Plop in the disc, hit a prompt or two and you’ve got a copy of “Juno” ready for iPod or iTunes viewing. That was almost as easy as getting pregnant when you’re young, in lust and not even close to married.
The Hollywood studios are slow but not dumb. They finally figured out that tech-savvy users are going to get copies of hit movies onto their PCs and portables whether the copyright cops like it or not. Until the new year, that often meant grabbing an illicit version via BitTorrents or hacking the copyright protection on the DVD.
Starting with Fox’s release of “Blue Harvest” — the “Family Guy” spoof of “Star Wars” — the studios started trickling out digital copies of movies packaged with the standard DVD. The pace appears to be quickening.
In the case of this week’s Blu-ray of “Juno,” for doubled-up early adopters.
Getting “Juno” onto my Pro Mac (Intel) with iTunes v. 7.6.2 took all of three minutes. The disc started up with a mighty whirling. A popup asked if I wanted to add the movie to iTunes. Sure. Another screen assured me a download was under way.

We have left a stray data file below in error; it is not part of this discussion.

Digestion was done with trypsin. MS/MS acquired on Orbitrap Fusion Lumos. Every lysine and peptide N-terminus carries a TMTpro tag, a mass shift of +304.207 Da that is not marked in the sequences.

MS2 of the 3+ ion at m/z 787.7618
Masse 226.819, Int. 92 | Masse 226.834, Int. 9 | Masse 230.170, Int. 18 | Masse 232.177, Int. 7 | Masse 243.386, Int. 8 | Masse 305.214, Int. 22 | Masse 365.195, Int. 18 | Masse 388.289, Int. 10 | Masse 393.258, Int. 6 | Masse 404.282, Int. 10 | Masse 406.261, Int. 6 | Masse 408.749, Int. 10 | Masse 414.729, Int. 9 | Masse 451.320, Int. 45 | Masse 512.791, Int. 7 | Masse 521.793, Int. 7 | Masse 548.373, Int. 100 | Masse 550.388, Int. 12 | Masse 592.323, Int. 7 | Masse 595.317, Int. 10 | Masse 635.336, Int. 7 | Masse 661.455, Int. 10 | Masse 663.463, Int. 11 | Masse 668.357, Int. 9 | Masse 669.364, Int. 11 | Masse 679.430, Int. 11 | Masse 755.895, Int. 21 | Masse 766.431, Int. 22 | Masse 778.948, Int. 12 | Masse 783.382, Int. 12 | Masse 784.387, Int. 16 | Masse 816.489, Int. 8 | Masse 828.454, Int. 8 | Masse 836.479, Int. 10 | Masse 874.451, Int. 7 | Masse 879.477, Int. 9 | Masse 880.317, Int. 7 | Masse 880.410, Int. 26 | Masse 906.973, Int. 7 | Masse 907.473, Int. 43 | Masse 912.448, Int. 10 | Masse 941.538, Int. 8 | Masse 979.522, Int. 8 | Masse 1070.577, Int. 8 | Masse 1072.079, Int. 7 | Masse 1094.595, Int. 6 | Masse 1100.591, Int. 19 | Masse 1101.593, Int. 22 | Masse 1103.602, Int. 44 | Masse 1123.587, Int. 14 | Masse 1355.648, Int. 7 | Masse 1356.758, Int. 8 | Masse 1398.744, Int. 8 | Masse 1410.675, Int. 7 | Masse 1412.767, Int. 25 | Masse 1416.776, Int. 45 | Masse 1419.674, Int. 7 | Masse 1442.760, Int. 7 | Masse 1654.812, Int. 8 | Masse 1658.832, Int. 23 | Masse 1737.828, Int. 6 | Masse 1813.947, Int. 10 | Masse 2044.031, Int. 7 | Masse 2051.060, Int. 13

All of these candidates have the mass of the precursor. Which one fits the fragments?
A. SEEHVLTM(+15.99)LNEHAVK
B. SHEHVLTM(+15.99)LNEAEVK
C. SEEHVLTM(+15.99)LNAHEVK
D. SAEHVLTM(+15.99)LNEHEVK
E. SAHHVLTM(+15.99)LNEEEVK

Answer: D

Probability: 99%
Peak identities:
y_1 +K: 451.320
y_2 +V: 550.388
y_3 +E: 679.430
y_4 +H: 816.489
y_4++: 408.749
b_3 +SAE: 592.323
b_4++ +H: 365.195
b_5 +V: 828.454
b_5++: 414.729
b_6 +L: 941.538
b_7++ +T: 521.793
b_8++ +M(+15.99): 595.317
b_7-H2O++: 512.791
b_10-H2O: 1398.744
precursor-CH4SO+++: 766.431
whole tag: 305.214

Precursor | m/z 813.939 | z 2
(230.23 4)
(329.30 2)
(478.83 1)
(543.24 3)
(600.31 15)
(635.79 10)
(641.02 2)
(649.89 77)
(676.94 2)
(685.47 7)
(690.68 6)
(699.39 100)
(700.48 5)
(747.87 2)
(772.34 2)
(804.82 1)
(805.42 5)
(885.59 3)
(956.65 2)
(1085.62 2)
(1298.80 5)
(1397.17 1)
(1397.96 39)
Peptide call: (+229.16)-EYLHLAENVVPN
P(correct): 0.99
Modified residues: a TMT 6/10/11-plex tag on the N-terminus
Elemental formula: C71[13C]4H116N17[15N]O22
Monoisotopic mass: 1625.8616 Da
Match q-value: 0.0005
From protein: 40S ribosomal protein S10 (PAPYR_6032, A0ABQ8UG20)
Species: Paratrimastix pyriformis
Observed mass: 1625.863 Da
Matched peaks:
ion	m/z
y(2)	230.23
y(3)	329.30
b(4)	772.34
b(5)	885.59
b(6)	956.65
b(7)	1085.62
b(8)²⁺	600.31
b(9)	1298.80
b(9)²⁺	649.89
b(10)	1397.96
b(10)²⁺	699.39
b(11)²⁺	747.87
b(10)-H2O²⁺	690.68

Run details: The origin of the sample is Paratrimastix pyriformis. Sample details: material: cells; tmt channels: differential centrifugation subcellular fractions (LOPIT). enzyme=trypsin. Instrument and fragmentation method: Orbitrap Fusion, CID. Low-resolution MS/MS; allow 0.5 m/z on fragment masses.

The movie appeared to download in about a minute, but there was no clear indication that had happened, other than a thumbnail image of the DVD cover that appeared under the Movies tab in the main Library. Double-clicked and the system asked if I wanted to authorize this computer to store the movie. Yep. Then it indicated two of five computer slots for the film had been used (presumably one for the desktop and another for the plugged in iPod).
“Juno” started up with with that familiar Fox studio drum intro … and pretty much looked like crap. That was at the full-screen setting for the monitor. Moved back about 5 feet and everything looked good enough for a full-length viewing, with allowances for softness and grain. The audio was clear and crisp, but nothing special, of course.
The smaller the screen space, the better it looked — as is the case with all computer video. So iPods have it easy in coming up with a sharp image.
The experience for Mac users should prove almost identical to renting or buying a movie off the iTunes Store — meaning hassle-free.
No doubt studios will use digital copies as marketing incentives. Sony’s upcoming DVD of Dolph Lundgren’s “Diamond Dogs,” for instances, has a digital copy as a “bonus copy,” but it wouldn’t work on the Mac. The sleeve says “Diamond Dogs” will work either as a PC or PSP transfer. At least it’s free. Get what you pay for dept.